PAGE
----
6 x Mitsubishi A5M “Claude”
6 x Mitsubishi A6M2 “Zero” fighters
12 x Nakajima B5N2 “Kate” torpedo bombers. 

June 1944 (Battle of the Philippine Sea):
(30 aircraft – full design complement)
6 x A6M5 “Zero” Fighters
15 x A6M2 fighter/bombers 
6 x B5N2 “Kate” torpedo bombers
3 x B6N1 “Jill” torpedo bombers.

October 1944 (Battle of Cape Engano):
(17 aircraft – partial complement)
12 x A6M5 “Zero” Fighters
5 x B6N1 “Jill” torpedo bombers.

These following images were copied from the web site That site is a wealth of knowledge on the aircraft markings of Japanese aircraft:



A Dissertation: The Zuiho’s 25mm Gun Placement During Her Final Sortie

Clarification: The reason why this dissertation is important: I was building the 1/100 scratch build of the Zuiho and wanted the bow gun arrangements to be as accurate as possible.  Something about the accepted layout bugged me, so an investigation and this dissertation of my findings was the result.

For those of you who know the IJN and their light carriers, one thing is painfully obvious: there is not a lot of conclusive data on their armament when it comes to their 25mm guns. Sure, we know where the majority of them were placed, but during late war refits and 25mm gun augmentation, there is little evidence. The single 25mm mounts are especially difficult as they could be bolted down anywhere there was a relatively clear field of fire. Additionally, the Japanese employed some single mounts on sleighs that could be carried around to different locations on the flight deck and screwed down, only to be moved to another location the next time it was deployed.

The Zuiho is no exception in this regard; the general assumption is that the Zuiho had 2 x triple 25mm mounts and 4 x double 25mm mounts forward of the bridge. The consensus is that this layout is further confirmed by both 1/700 scale model kits of her and many publication’s line drawings of the ship as she was configured in late 1944. This is the accepted layout in question:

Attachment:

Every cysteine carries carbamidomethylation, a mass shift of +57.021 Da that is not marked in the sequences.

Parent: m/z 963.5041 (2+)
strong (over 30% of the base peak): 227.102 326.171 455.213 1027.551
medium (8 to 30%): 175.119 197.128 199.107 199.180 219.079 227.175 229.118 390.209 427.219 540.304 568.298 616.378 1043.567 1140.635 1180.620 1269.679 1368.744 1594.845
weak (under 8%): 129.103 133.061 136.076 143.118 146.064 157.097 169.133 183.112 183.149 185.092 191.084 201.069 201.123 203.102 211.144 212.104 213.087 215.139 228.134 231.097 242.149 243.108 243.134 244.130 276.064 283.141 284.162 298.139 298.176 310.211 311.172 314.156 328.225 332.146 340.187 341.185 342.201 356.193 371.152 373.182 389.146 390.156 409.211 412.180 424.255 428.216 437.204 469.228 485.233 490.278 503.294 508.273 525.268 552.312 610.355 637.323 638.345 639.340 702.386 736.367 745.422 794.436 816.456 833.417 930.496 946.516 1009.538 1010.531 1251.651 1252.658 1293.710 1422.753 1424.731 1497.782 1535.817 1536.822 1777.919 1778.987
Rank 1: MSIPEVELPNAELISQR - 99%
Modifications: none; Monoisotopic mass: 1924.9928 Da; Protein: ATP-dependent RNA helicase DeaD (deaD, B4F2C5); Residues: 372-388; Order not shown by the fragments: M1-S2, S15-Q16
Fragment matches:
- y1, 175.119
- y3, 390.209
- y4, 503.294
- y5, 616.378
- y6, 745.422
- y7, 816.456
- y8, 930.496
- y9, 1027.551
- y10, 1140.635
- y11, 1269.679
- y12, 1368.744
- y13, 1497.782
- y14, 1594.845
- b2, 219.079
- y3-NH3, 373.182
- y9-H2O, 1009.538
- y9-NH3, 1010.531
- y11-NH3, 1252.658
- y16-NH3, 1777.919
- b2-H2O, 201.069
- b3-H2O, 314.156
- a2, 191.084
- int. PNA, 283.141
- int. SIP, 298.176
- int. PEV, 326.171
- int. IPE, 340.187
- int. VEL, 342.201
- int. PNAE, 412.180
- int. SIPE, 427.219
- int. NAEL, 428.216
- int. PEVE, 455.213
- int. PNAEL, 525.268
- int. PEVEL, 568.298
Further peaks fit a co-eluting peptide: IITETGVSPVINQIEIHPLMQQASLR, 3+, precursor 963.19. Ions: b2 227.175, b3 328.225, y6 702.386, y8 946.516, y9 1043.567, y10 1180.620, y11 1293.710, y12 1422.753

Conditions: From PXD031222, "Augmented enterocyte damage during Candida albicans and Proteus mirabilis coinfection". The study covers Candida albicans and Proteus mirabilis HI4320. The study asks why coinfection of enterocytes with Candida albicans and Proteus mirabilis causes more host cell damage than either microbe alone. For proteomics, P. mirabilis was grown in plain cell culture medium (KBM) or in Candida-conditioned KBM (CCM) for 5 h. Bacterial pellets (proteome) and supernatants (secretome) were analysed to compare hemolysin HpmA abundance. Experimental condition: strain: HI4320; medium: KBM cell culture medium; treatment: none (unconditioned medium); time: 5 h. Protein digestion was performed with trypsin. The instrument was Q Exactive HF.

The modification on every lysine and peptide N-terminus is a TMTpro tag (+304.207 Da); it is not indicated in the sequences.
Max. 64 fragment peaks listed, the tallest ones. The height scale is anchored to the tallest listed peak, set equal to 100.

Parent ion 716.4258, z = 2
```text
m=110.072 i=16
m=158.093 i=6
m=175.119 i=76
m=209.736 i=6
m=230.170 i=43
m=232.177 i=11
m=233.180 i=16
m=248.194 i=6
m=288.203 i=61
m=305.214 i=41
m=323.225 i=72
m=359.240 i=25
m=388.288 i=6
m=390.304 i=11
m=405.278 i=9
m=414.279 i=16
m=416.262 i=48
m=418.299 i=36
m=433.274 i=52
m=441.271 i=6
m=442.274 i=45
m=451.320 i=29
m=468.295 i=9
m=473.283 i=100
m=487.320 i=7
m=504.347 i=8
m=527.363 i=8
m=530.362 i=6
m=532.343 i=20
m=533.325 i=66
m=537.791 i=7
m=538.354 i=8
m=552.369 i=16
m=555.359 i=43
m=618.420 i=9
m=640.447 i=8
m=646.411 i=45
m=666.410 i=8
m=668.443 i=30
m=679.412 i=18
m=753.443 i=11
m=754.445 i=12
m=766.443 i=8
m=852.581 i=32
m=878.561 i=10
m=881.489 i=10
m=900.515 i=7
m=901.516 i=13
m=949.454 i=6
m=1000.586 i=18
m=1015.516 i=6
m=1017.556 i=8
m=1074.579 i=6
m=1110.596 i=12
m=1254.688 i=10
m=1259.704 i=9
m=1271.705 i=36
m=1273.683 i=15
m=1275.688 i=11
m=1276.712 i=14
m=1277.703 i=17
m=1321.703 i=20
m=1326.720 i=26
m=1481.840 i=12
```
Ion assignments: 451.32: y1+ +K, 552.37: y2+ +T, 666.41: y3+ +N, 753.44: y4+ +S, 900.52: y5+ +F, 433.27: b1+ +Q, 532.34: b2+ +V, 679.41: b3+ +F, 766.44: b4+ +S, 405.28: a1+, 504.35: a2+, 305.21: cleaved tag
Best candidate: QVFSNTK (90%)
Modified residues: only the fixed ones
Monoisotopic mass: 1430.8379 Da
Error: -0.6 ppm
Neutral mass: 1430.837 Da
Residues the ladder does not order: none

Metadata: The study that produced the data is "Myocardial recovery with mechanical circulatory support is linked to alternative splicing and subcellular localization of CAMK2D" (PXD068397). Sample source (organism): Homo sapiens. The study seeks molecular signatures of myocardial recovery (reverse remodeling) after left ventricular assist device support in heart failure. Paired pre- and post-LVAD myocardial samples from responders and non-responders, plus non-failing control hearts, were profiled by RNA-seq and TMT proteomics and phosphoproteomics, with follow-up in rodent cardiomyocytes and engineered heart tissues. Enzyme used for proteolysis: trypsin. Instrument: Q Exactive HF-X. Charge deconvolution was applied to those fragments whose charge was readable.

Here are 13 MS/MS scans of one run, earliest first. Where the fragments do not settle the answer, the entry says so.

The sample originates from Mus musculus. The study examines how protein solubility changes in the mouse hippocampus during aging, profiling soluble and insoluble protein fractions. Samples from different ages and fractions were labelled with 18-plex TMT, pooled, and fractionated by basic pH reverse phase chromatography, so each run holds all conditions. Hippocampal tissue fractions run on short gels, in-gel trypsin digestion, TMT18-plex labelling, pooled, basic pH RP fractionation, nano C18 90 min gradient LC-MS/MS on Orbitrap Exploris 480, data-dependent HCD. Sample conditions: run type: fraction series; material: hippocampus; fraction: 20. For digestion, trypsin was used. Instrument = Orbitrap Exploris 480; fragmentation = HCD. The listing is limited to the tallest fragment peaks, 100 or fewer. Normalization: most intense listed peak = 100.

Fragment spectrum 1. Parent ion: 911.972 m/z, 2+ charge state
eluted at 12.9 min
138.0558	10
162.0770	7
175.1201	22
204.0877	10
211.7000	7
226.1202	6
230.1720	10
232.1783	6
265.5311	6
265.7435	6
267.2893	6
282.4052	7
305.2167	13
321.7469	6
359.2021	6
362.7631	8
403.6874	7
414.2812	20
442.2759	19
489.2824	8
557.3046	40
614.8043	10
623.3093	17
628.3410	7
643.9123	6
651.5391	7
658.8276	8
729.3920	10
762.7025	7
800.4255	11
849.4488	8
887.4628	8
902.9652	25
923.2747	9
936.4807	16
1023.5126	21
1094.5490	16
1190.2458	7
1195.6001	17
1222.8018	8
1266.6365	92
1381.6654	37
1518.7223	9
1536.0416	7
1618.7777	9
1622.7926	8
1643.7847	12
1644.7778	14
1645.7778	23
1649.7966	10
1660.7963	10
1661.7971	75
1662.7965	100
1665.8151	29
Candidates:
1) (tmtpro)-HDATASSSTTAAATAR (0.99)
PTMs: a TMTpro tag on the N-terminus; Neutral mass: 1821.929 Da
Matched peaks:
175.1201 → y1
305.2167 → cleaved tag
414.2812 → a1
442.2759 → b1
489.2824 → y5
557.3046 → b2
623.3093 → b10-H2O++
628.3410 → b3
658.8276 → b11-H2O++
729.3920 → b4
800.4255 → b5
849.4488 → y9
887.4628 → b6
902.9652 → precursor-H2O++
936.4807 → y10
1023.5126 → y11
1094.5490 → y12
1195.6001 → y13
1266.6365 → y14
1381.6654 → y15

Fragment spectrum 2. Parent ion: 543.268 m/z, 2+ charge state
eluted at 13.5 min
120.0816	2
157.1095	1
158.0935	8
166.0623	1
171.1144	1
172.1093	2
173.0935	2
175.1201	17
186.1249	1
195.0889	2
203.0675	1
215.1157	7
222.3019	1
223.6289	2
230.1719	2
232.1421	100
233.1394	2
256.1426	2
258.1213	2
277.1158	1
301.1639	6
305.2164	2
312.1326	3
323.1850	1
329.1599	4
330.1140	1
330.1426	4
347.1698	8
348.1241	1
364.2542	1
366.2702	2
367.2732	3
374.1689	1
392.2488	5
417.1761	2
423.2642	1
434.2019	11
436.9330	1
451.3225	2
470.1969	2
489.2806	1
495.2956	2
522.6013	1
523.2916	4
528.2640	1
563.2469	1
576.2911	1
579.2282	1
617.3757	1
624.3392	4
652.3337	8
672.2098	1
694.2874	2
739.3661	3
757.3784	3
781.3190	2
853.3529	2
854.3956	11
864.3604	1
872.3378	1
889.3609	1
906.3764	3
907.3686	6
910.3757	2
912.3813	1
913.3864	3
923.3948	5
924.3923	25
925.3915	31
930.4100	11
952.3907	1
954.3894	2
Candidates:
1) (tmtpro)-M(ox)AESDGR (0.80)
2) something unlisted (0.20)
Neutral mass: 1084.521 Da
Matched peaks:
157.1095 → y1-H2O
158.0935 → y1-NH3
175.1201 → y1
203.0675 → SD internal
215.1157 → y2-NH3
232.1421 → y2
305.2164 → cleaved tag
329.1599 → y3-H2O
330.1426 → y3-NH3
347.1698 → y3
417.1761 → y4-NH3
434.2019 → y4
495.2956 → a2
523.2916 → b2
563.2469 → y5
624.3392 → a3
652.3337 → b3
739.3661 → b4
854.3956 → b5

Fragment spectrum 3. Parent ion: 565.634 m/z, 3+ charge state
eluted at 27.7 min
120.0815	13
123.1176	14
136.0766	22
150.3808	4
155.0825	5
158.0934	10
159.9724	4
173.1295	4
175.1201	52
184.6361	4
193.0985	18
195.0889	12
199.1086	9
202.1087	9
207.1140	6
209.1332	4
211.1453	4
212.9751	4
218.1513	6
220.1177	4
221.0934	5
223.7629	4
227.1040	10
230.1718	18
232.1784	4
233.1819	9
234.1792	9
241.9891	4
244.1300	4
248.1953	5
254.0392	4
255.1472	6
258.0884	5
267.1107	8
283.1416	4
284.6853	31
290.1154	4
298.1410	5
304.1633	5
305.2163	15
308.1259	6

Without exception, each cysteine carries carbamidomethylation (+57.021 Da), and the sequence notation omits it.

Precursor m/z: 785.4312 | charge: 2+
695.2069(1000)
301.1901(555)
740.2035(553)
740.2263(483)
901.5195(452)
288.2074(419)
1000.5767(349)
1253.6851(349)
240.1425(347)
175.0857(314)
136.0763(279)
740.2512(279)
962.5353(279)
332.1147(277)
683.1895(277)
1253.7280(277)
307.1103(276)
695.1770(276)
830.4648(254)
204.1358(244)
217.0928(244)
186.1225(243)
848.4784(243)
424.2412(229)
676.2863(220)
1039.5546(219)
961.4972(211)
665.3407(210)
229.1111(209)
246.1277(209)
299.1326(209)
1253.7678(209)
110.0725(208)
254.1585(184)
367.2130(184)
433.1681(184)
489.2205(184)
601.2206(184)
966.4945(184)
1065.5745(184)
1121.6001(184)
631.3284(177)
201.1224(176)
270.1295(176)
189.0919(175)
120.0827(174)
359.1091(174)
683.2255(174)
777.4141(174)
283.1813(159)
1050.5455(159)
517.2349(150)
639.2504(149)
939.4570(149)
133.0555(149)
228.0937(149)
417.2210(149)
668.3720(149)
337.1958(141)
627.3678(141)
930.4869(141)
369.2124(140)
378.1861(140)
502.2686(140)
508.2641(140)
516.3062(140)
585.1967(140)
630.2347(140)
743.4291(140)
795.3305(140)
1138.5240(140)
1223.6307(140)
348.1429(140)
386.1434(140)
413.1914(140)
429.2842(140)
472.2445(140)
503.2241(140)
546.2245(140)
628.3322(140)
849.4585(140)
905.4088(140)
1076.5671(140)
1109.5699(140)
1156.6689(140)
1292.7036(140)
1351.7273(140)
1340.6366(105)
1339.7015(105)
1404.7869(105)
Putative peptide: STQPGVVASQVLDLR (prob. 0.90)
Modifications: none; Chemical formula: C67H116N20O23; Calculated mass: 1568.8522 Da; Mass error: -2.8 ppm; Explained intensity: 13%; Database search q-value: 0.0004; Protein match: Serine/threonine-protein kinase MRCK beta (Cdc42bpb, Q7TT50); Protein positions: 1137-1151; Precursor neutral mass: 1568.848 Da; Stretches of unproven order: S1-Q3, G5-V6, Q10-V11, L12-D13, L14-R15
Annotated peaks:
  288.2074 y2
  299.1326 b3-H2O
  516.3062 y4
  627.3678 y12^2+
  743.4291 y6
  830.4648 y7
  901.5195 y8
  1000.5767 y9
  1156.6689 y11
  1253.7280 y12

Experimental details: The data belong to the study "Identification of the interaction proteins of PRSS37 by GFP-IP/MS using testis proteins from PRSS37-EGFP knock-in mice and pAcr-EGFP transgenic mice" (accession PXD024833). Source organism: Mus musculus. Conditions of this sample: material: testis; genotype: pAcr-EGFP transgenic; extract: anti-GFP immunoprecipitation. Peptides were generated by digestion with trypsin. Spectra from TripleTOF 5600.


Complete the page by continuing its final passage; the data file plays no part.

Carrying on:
Line drawing of the Zuiho from an unknown publication
Both the Hasegawa and Fujimi (new mold) of the Zuiho, in 1/700 scale, depict the twin 25mm guns as being adjacent to one another

Where and when this became the consensus is beyond me as photographic evidence of the ship on her last day contradicts this arrangement conclusively. No where else on this ship are gun mounts squeezed this close together.

Added to the Zuiho’s confusing arrangements is that she underwent a major upgrade to her flight deck around the time that these 4 twin guns were added. The flight deck was extended 41′ (12.5M) forward.

The consensus is that before the flight deck was extended, the Zuiho had 2 triple 25mm guns under the front of the flight deck. So, there was a platform for guns in that position already.

Here is why I have a problem with the general belief regarding the placement of the twin 25mm mounts fore:

Starboard side fore, looking from bow to stern (blown up from the title image on this page)

The picture above is blown-up from a highly detailed image taken from an American aviator on the Zuiho’s last day afloat. We can clearly see two mounts: the one on the main deck with the semi circle mount (double 25mm) and the one on the semi octagonal bandstand mount (triple 25mm). So, where is the second double 25mm semi circular mount? By all references and model kits, it should be sandwiched about 5 feet from the one indicated with the uppermost dashed red circle below:

Is the second mount possibly hidden by the bandstand mount (right-hand dashed circle)?
It isn’t likely.

Here is another image, albeit of poorer quality, taken on the same day. Here we can see only one semi circular twin mount platform on the main deck. The arrow is also pointing to another platform under the flight deck, fore of the bandstand triple 25mm guns. This was the platform that the bandstand triple 25mm guns were originally located on.

One twin mount between the bridge and the bandstand and another platform directly under the flight deck, fore of the bandstand, but no second twin mount to be seen
Borrowed from Tamiya’s “Random Japanese Warship Details Vol 1”. We can see the original flight deck and the added section in July/August 1944.

Some of the confusion could stem from a crude blueprint that was discovered of the ship and her planned July 1944 upgrades:

Here we can clearly see two sets of twin 25mm guns and the aforementioned triple 25mm guns under the front of the flight deck.